All roads lead to Rome … even China’s Belt & Road

All roads lead to Rome … even China’s Belt & Road

Chinese Foreign Minister Wang Yi. (AFP)

Chinese Foreign Minister Wang Yi took a swipe at Washington last week over Italy’s apparent decision to endorse Beijing’s Belt and Road Initiative (BRI), the first time any G7 state has backed the $1 trillion plan at the center of a geopolitical struggle for global influence between China and the US.
The mini diplomatic earthquake began when Italian Undersecretary of Economic Development Michele Geraci said Rome was considering signing an “initial framework” accord with Beijing, probably timed to coincide with Chinese President Xi Jinping’s visit to Italy from March 22-24.
While Italy is not always seen as being among the top-tier global powers, the development has significance because of Italy’s continued systemic importance in Europe. It is the third-largest Eurozone economy and poses perhaps the biggest threat to the future of the single currency area.
The news predictably irritated Washington and drew an immediate rebuke from Garrett Marquis, a White House National Security Council spokesman. He said: “We view BRI as a ‘made by China, for China’ initiative.”
Yet it is not only Washington that is concerned, but also Brussels. EU officials are increasingly conscious of Beijing’s influence across the continent, including the so-called “16+1” initiative of China and key countries in Eastern and Central Europe. A number of EU states have already signed agreements with China on BRI, including Croatia, the Czech Republic, Hungary, Poland, Greece, Malta and Portugal.
Like Washington, Brussels has reservations about BRI, not least given wider frustrations over Beijing’s perceived slowness to open up its own economy, and a wave of Chinese takeovers of European firms in key industries. Yet Brussels has declared it will cooperate with the grand initiative “on the basis of China fulfilling its declared aim of making it an open platform which adheres to market rules, EU and international requirements.”
As well as causing divisions with Washington and Brussels, Geraci’s comments prompted an apparent split within the Italian government itself. Deputy Foreign Minister Guglielmo Picchi said that “at the moment, I do not think we should proceed with the signature.”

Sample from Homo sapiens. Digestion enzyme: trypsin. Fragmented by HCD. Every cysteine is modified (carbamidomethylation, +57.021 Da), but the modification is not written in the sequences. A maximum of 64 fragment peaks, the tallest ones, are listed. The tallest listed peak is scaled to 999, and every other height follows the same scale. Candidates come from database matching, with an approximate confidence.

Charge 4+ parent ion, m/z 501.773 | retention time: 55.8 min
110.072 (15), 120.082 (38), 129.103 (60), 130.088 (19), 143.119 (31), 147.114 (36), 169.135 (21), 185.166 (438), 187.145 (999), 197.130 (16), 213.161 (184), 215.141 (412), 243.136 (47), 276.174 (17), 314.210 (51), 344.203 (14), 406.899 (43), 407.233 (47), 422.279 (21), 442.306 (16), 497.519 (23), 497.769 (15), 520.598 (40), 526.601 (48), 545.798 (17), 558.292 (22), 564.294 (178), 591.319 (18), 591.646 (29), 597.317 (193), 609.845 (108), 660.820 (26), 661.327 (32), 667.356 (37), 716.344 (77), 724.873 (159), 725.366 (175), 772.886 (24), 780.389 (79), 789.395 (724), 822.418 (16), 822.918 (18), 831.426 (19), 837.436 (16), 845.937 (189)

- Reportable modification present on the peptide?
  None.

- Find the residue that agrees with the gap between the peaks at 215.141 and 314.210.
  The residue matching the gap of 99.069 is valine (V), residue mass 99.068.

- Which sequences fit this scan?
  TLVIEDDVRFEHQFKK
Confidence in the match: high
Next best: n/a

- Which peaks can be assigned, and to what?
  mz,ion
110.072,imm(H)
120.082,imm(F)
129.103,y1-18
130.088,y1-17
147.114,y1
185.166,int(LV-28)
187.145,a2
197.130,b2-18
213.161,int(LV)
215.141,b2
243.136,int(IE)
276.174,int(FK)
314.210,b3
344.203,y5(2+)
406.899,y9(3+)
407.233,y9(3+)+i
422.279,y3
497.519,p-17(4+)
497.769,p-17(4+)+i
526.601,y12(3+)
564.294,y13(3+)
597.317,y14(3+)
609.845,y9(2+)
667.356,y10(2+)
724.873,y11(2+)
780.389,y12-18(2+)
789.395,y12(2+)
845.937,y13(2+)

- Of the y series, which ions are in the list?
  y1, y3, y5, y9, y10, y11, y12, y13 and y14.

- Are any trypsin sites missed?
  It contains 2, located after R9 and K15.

Italy’s endorsement of BRI would be a political breakthrough for Beijing, especially since the White House had perceived that the populist stripe of the administration in Rome had brought new spice to bilateral bonds following the positive initial meetings last year between Trump and Conte.

Andrew Hammond

Whatever the true position of the Italian government, it is clear that Rome has been involved in significant discussions with Beijing. In the face of Washington’s slap down of its long-standing ally, Beijing hit back, with Wang saying: “Italy is an independent country. We trust that you’ll stick to the decision you have independently made.” 
His frosty response, and the concern about BRI in much of the West, stems from its immensely ambitious nature. Beijing plans to boost trade and stimulate economic growth across Asia, Africa and beyond by building massive amounts of infrastructure and connecting it to countries around the globe.
Take Pakistan, where Beijing has already made commitments of about $60 billion under BRI. While this is to be largely spent on infrastructure, it has cemented warming geopolitical ties with Islamabad, a longstanding US ally during the Cold War.
In this context, one of the key reasons why Washington will have been so irked by this week’s revelations from Rome is that the Trump team had been trying to form its own strong relationship with the populist government there. Indeed, Italian Prime Minister Giuseppe Conte, who met Donald Trump at the White House last year, was emerging as the US president’s strongest supporter in Western Europe.
Trump last year declared Conte “a really great guy” and predicted he “will do a great job — the people of Italy have got it right.” This affinity appeared to rest not only on personal chemistry but also the alignment of their policy positions on key issues such as Russia and immigration.
While the Trump team, therefore, has a particular perceived reason to feel vexed, if Conte signs the agreement with Xi, the concern in Washington about BRI is bipartisan given the fears of many Democrats, too, about growing Chinese international influence. This was underlined during the Obama administration when Washington raised concerns about the degree to which London was perceived to be cozying up to Beijing under the government of David Cameron. This included the UK’s decision to become a founder member of the Asian Infrastructure Investment Bank which is championed by Beijing as an alternative to the World Bank.
Italy’s endorsement of BRI would be a political breakthrough for Beijing, especially since the White House had perceived that the populist stripe of the administration in Rome had brought new spice to bilateral bonds following the positive initial meetings last year between Trump and Conte.

  • Andrew Hammond is an Associate at LSE IDEAS at the London School of Economics.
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